This writing is an assignment for Justin Lanier’s Math is Personal smOOC. The first prompt was to “start writing an account of the story that you tell to yourself about what your mathematical experiences have been.”
This is a difficult thing for me to write about (which is the reason I was interested in the course in the first place). It is difficult because I don’t feel that I am the ordinary math teacher who grew up loving math and having a passion for it. Nor am I the ordinary math teacher who grew up struggling with math and decided to teach in order to help others who struggle. (At least those are the two most ordinary stories I hear…particularly during interviews).
My story is different than those. I excelled in math classes. Actually I excelled in everything, but math stood out because fewer people excelled. But I certainly didn’t love it. I didn’t have a passion for it. But I also had no idea what mathematics was. I was never exposed to finding patterns or structure. I was never exposed to posing problems. I was never exposed to figuring out something mathematical on my own. Heck, I was never (really) exposed to anything remotely “real-world”. In other words, I was never exposed to mathematics. And that, quite frankly, pisses me off.
It makes me angry for two reasons. First, I paid a price for this lack of exposure. In my junior and senior engineering courses, I lacked the ability to apply much of the math that I had been taught. (Yes, even my college math courses taught very procedurally – here’s how you do it, now do it). I can recall several times in those engineering courses, and even at my actual engineering jobs, being embarrassed by my inability to apply math to novel situations. (This is why Shawn Cornally’s “Confessions of an AP Scholar” hit home with me).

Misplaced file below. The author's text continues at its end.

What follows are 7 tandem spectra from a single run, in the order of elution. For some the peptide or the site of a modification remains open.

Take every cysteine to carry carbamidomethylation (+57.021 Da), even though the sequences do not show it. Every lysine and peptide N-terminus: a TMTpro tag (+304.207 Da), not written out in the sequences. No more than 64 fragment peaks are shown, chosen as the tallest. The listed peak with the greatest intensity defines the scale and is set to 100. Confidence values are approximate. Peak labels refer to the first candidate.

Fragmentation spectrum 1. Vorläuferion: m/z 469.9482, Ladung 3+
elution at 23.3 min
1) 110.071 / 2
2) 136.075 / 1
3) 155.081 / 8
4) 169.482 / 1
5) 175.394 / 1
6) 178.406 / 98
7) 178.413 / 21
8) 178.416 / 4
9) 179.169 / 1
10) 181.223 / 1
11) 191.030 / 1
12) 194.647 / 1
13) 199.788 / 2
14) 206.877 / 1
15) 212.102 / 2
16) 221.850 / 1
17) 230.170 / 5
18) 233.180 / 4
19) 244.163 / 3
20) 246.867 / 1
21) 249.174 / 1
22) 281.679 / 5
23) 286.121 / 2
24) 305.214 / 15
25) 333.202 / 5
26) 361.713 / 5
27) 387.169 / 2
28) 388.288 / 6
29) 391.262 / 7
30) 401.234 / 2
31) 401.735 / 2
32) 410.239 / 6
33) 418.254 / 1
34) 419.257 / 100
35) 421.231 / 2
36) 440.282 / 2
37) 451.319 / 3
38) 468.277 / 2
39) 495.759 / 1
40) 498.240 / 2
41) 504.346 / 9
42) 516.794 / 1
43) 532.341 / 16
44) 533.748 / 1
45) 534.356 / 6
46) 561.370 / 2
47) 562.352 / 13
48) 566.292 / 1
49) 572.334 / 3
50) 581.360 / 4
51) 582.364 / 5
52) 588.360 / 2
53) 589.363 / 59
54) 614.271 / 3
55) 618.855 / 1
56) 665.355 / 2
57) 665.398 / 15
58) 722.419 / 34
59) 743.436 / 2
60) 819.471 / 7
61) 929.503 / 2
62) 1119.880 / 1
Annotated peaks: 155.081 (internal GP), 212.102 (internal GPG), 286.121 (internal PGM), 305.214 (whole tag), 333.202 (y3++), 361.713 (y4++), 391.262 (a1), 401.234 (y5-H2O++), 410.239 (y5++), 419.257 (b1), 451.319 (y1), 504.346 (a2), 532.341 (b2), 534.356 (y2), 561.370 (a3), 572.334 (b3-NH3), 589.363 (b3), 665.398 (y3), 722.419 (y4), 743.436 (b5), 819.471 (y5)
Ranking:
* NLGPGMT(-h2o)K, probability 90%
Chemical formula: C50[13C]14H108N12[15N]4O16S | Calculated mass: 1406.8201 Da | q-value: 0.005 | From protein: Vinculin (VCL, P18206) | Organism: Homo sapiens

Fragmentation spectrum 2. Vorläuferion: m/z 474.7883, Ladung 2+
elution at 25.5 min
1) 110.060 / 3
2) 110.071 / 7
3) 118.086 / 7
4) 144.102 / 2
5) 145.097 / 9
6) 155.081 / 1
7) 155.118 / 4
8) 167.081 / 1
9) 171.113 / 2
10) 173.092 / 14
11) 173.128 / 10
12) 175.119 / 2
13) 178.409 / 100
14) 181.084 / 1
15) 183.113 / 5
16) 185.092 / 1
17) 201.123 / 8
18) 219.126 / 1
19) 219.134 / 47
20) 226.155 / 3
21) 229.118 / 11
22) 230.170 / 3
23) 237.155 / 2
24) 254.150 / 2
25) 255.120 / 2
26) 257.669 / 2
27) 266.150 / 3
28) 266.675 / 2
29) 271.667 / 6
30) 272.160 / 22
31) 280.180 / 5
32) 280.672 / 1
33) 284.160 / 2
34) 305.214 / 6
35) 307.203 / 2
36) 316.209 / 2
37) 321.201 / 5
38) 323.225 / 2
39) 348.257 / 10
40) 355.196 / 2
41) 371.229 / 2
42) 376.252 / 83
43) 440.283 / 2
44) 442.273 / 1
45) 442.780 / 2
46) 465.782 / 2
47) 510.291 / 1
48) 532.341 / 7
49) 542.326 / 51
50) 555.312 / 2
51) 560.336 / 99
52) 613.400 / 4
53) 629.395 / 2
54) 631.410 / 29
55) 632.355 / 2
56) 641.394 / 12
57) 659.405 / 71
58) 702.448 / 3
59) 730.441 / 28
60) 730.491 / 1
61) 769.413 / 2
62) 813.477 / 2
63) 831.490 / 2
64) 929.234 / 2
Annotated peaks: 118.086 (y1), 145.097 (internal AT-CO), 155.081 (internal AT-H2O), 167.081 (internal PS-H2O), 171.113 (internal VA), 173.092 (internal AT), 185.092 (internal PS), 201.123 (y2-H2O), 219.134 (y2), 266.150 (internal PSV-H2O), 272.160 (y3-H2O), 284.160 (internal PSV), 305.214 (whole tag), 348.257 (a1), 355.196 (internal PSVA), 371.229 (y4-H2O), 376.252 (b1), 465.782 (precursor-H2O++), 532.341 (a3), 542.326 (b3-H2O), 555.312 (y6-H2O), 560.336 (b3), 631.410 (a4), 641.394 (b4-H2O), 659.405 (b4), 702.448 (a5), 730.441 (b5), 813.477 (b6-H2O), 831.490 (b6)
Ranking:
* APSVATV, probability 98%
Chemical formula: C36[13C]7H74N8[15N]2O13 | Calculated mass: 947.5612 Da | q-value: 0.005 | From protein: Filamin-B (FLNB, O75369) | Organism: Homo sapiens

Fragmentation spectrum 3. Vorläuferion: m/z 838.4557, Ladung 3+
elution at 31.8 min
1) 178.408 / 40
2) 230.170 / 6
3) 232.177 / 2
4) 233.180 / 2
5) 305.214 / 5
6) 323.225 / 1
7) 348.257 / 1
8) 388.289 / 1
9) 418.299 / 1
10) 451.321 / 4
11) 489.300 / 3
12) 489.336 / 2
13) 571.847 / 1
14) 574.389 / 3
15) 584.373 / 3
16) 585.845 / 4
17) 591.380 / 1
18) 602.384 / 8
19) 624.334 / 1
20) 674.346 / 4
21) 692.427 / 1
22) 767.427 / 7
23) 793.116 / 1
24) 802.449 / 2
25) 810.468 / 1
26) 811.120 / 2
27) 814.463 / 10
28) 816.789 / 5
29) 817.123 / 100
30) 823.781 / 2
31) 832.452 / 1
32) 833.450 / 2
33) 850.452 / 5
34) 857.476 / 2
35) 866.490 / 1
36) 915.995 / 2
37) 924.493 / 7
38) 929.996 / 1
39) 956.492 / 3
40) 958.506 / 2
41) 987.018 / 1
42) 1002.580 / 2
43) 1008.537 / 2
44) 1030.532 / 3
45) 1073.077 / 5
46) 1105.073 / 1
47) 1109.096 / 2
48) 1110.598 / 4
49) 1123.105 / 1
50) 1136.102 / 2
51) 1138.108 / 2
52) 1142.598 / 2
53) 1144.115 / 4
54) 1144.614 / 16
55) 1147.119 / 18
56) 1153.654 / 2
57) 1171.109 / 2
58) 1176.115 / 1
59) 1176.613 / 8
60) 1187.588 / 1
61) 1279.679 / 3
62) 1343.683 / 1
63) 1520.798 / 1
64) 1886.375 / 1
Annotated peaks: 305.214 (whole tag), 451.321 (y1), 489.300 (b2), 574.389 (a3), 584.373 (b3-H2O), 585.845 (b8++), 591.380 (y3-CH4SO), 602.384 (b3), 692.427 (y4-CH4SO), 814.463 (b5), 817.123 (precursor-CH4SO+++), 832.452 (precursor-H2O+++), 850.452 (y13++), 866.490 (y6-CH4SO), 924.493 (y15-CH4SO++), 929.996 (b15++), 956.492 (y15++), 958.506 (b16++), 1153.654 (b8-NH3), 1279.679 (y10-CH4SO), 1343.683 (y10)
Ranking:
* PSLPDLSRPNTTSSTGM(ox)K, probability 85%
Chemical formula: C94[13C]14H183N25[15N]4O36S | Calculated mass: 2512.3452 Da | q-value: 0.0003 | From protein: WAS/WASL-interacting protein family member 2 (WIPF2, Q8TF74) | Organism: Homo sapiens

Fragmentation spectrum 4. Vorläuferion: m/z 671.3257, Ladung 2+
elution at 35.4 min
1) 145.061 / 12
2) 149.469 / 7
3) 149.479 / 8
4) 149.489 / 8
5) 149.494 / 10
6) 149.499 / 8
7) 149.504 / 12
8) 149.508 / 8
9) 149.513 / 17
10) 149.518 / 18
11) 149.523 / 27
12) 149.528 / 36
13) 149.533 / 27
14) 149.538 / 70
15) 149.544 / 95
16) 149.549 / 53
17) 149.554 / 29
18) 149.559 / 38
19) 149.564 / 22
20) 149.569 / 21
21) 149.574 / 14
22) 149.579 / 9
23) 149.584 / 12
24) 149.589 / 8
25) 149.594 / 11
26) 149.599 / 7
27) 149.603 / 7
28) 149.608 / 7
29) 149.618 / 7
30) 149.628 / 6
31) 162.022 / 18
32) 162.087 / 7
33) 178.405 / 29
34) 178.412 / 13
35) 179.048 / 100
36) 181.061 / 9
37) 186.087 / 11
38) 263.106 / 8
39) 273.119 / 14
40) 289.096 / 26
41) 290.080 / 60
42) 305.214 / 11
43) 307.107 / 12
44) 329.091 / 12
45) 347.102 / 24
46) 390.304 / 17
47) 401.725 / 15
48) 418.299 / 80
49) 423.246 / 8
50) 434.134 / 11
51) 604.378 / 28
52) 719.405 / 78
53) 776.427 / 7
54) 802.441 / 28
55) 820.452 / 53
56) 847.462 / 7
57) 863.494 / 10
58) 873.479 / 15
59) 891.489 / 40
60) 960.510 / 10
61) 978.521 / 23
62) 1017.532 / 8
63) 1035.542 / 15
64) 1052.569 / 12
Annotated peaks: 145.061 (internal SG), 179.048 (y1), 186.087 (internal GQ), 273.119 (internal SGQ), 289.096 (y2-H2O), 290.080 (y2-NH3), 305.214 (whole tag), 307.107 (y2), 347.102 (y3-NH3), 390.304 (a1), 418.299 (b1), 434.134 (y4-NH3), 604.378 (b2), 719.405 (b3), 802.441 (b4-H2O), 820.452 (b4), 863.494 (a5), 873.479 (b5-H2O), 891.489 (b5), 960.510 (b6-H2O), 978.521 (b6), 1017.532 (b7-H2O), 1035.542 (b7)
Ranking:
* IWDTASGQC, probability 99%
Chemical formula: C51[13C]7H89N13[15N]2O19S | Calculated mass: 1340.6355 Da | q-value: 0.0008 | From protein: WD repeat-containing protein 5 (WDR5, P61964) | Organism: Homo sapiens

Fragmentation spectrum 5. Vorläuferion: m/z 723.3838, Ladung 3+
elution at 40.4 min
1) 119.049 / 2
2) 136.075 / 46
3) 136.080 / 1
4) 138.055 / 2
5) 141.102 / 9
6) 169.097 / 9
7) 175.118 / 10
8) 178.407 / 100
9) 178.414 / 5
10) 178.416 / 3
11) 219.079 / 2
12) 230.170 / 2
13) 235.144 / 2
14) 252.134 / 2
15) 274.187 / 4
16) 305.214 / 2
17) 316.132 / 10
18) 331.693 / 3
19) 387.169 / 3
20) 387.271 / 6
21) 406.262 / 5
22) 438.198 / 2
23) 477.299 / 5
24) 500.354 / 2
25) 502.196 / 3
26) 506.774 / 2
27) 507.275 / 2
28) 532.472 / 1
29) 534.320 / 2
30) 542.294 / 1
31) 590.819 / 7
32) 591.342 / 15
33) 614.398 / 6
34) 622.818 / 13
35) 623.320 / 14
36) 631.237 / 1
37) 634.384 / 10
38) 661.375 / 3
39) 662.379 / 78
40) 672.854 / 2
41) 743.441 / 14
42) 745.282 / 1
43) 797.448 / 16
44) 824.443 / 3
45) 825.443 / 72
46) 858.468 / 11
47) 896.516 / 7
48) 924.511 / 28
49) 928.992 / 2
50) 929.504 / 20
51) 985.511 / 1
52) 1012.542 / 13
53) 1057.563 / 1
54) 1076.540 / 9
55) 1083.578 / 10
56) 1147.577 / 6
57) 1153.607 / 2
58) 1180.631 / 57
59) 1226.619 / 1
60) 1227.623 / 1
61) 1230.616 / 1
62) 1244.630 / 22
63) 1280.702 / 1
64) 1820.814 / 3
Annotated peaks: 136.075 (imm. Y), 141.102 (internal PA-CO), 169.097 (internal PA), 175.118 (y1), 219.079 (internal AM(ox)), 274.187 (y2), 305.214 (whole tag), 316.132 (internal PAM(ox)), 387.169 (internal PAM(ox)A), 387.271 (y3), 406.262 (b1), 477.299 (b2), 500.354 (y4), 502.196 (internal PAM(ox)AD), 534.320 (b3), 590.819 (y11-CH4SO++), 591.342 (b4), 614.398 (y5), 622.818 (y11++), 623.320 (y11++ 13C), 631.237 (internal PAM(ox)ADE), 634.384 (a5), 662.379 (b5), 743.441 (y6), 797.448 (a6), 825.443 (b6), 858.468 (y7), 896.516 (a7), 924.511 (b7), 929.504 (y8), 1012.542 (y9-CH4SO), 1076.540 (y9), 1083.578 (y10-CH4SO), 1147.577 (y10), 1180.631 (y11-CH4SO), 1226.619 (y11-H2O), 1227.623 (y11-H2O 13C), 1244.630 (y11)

Second, I didn’t know that I actually had a passion for mathematics. You would think if you pretty much aced every math class through Calc 4, you might at some point find that you liked math. But alas, this did not happen. In fact, this didn’t truly happen until a couple of years ago when I read Paul Lockhart’s “A Mathematician’s Lament”. That spurred me to read more and as it turns out, I really do like mathematics.
I think the saddest part of all of this is that I taught for a good four years before this realization. That means that I had four years of students who learned math (the same way I was taught) from a teacher who lacked passion. If I could find them, I’d apologize to each and every one of them. And it’s these kinds of thoughts and recollections that drive my teaching presently.